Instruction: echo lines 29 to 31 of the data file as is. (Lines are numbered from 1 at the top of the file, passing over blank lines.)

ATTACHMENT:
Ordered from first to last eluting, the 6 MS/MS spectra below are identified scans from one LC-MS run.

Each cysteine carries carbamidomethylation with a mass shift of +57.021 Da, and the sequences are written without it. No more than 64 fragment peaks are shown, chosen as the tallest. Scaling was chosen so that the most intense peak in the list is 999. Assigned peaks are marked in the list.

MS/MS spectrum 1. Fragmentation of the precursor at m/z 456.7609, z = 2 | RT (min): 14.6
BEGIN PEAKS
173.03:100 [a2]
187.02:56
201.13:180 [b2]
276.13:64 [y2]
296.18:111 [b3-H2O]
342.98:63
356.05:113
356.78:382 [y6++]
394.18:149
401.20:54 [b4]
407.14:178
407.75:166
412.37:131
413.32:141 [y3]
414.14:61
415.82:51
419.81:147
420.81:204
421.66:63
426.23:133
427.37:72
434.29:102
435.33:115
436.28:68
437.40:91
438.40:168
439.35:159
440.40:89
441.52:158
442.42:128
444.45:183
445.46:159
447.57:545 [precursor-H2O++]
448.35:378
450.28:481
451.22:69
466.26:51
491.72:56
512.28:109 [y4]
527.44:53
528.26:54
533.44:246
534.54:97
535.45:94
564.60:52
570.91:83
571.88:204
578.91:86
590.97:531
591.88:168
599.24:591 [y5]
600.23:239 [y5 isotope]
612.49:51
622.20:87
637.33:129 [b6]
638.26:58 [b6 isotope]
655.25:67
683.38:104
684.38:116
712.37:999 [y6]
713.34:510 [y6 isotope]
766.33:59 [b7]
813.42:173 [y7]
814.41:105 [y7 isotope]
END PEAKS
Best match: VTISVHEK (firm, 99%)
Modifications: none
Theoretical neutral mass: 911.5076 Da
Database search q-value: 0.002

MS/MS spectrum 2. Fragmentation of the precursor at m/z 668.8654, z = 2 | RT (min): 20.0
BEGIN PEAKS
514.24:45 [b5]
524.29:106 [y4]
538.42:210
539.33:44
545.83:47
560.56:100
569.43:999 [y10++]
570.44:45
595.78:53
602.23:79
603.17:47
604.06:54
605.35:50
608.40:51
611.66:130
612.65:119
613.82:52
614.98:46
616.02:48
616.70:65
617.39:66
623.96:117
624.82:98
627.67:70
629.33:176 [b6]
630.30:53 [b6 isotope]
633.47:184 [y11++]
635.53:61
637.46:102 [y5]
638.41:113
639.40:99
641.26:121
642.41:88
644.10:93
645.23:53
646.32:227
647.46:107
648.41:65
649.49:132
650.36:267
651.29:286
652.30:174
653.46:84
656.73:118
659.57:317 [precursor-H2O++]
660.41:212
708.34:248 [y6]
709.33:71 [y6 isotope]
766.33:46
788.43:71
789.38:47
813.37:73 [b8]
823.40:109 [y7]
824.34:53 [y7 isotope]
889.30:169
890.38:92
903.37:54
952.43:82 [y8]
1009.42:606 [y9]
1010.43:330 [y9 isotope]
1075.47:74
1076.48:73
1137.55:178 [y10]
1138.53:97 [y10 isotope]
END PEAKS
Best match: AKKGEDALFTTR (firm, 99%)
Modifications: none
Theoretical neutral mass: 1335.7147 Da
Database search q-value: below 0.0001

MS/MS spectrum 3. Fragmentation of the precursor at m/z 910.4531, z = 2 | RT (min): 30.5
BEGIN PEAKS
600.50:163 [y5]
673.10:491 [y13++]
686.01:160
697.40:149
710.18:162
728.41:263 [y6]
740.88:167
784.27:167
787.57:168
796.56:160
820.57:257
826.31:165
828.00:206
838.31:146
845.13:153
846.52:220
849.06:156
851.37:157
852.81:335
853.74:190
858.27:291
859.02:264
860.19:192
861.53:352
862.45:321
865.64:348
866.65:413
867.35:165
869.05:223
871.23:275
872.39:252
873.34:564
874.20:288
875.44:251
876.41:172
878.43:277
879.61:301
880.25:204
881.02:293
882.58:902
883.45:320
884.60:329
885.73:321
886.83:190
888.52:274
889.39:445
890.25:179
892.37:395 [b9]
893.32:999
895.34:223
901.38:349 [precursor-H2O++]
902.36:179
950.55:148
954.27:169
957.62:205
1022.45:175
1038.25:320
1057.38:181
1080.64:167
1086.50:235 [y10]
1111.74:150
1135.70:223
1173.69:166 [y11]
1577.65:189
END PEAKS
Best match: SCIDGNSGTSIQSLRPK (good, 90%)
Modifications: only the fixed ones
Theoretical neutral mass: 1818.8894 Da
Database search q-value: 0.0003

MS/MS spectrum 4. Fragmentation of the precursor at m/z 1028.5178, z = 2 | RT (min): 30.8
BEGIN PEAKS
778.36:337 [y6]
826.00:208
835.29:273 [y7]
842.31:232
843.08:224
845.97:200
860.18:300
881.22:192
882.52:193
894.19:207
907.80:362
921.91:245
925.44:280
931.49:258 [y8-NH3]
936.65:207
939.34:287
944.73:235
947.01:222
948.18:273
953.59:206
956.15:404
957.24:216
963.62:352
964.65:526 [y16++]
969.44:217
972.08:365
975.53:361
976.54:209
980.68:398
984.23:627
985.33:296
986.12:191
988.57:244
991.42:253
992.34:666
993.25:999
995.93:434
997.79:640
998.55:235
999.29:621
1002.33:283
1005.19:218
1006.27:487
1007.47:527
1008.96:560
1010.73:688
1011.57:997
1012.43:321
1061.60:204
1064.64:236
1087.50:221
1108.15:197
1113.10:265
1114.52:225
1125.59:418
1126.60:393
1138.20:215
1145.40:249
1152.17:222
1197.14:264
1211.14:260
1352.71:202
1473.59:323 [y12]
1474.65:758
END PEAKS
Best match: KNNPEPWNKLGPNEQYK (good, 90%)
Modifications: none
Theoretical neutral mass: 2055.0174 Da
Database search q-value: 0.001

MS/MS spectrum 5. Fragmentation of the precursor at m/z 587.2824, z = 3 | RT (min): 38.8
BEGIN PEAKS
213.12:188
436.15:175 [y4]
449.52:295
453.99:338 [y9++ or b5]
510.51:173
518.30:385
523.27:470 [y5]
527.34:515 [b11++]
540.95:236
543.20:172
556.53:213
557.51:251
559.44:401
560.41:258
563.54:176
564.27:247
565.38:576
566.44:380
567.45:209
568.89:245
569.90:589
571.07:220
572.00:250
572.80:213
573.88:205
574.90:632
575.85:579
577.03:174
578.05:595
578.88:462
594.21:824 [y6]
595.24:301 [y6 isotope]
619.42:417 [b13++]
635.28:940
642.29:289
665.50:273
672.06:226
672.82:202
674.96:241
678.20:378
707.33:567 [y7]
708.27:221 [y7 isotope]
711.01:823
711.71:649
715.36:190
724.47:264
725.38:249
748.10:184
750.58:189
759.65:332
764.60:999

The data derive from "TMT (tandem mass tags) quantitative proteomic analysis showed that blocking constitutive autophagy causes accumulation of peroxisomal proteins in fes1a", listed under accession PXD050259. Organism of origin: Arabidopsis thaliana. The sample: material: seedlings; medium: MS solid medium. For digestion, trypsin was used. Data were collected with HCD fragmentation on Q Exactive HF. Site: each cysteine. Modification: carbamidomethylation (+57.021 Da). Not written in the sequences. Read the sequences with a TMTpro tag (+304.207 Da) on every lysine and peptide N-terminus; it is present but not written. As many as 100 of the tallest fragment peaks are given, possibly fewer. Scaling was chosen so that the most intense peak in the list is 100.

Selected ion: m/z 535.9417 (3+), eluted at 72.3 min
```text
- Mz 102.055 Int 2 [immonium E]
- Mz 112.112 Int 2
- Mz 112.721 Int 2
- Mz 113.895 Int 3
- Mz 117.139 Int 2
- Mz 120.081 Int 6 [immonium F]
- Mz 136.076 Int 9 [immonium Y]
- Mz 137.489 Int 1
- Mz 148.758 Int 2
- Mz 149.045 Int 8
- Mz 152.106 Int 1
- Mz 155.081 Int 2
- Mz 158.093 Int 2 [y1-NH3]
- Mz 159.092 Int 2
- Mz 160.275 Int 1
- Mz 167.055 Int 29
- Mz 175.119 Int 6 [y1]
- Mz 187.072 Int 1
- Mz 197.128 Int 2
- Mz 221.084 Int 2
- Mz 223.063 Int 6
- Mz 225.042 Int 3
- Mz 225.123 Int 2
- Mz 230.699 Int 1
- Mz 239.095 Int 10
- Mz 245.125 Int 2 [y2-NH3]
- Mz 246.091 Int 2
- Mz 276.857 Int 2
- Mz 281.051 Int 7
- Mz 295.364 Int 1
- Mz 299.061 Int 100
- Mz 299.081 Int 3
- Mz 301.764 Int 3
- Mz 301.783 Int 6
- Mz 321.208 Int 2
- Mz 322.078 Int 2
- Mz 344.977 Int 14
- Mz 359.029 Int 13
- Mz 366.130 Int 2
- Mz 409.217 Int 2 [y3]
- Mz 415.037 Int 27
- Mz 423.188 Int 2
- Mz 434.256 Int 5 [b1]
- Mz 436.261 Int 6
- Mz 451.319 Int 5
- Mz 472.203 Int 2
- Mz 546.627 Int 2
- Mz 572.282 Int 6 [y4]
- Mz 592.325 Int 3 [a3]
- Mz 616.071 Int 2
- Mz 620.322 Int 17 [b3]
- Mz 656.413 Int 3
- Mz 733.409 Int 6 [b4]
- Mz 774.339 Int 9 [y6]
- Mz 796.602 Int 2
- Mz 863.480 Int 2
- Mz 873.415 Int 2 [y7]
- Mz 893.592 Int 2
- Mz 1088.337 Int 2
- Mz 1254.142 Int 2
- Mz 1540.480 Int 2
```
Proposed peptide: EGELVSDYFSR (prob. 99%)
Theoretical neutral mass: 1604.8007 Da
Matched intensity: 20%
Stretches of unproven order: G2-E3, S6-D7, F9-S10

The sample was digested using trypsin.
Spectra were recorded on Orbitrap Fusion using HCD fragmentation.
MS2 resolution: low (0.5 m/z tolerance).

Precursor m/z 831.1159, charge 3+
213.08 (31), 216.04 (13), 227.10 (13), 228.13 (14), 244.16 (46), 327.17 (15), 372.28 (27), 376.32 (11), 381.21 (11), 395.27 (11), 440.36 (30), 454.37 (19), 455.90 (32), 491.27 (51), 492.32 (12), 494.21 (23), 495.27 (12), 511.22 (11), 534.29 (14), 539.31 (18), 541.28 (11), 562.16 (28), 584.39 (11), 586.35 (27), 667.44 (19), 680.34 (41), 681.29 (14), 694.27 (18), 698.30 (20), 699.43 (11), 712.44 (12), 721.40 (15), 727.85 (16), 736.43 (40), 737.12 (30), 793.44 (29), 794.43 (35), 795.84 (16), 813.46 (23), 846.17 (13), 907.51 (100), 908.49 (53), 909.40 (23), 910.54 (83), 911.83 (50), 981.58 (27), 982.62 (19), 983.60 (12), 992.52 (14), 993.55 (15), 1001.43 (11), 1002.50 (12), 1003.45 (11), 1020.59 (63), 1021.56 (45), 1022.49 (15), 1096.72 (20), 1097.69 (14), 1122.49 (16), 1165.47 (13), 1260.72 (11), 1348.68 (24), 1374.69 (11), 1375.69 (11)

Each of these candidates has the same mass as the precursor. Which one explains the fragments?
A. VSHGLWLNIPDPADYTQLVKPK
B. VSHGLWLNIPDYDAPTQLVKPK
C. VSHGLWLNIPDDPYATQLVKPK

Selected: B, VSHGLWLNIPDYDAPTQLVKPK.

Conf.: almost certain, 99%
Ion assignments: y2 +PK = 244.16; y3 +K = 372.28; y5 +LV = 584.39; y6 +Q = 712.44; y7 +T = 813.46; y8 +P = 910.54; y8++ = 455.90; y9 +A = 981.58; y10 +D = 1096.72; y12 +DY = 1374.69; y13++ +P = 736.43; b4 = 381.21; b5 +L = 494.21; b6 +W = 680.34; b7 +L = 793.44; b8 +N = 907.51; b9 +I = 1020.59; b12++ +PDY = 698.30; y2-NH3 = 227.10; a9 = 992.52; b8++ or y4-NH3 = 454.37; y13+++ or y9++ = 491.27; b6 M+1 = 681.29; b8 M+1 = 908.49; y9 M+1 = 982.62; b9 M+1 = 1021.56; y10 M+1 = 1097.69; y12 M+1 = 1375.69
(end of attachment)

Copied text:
437.40:91
438.40:168
439.35:159